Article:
Continuing that strange obsession with BBC Online
Can I ask - were the captions written by somebody who is not a native English speaker?
First caption: "for a position”. Should be "for a place".
Second: "10,000 less fans". Should be "fewer".
Third: "27 incredible league wins". Should be "an incredible 27".
Fourth: "has just keeper Casper Ankergren to thank". Should omit the word "just".
Fifth: "One of the early chances of the match comes from". Should be "falls to".
Sixth: "The fight continues in the first half with Danish keeper, Ankergren, stopping more goals". Neither "fight" nor “goals" is correct here.
Seventh: "After Leeds fightback at the end of the first half, all changes as the second opens, as unmarked Hayter heads home a 10-yard goal". Either "Leeds" should be followed by an apostrophe, or it should be "fight back". "All change" is not a plural unless you want to say "everything changes". "Open" should be "begins" or "kicks off" or something similar and it should be "a goal from ten yards".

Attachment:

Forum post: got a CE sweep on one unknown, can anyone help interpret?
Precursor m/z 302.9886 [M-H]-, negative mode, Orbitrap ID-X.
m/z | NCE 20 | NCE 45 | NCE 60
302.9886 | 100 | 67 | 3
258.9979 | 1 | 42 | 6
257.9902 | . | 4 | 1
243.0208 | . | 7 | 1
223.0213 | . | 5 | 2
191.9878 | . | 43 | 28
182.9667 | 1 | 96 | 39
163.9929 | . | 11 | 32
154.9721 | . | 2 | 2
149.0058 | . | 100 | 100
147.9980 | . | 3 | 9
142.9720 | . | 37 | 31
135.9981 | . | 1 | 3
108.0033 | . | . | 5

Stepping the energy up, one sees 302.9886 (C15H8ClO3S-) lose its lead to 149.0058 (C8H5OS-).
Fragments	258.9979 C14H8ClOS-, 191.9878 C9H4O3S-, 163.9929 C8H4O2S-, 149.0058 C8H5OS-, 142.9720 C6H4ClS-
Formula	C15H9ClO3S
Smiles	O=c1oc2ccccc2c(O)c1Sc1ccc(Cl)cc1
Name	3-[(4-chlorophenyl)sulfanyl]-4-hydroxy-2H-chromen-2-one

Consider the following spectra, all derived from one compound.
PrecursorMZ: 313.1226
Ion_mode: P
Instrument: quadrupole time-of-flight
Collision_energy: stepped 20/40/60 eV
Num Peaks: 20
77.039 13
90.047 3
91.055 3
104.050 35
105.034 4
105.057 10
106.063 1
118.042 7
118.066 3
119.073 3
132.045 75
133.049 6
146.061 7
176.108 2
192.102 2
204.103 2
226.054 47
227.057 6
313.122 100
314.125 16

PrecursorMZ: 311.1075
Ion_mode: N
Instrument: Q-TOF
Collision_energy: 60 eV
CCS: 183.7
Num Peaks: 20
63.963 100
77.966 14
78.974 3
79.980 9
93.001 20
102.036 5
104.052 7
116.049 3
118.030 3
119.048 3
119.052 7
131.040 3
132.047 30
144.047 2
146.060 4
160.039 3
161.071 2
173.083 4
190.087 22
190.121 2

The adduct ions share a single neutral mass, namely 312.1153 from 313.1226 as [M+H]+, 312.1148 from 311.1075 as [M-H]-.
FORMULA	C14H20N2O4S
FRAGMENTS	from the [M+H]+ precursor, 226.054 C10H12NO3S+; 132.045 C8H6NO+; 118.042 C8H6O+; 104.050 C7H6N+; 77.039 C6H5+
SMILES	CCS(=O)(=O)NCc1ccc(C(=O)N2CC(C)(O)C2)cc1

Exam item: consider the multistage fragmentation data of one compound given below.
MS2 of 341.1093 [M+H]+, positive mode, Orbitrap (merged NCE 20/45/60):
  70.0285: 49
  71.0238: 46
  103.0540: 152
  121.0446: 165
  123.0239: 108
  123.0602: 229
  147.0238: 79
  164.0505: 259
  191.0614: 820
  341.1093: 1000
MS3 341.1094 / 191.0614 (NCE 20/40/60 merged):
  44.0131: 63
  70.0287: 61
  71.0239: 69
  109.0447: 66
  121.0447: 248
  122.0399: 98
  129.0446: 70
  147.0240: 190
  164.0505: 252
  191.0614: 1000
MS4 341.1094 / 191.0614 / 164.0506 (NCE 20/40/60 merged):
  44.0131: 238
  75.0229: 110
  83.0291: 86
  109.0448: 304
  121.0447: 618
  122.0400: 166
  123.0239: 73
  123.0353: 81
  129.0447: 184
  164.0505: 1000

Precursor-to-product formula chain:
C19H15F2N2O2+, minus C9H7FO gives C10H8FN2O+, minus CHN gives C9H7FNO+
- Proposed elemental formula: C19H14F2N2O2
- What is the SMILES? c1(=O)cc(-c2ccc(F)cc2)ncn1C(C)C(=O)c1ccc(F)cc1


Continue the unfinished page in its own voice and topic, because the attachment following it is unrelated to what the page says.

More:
Eighth: "Haytor ends a four-month goal drought in front of cheering Donny fans, as they step toward Championship promotion". The final phrase is wrong and should be something like "as they take a step towards promotion to the Championship". "Hayter" is the correct spelling.
Ninth: "Jason Price works the pitch remarkably in both attack and defence, making successful tackles". Neither "works the pitch remarkably" nor "making successful tackles" is good English.
Tenth: "Whites' fans watch scuppered chances". "Whites" is not apostrophised here as it's not considered a possessive. "Chances" are not "scuppered".
Eleventh: "The players are relieved and victorious as the whistle is finally blown". I don't think "victorious" is the word you're looking for here and I also think you want to say "final whistle".
Twelfth: "misery shares the pitch" is not really colloquial English.
Thirteenth: "Rovers have gladly secured a place in the second tier". We don't say "gladly" in this context.
I would be amazed if this report was written without the aid of an online translation service. Can the BBC not do better than that?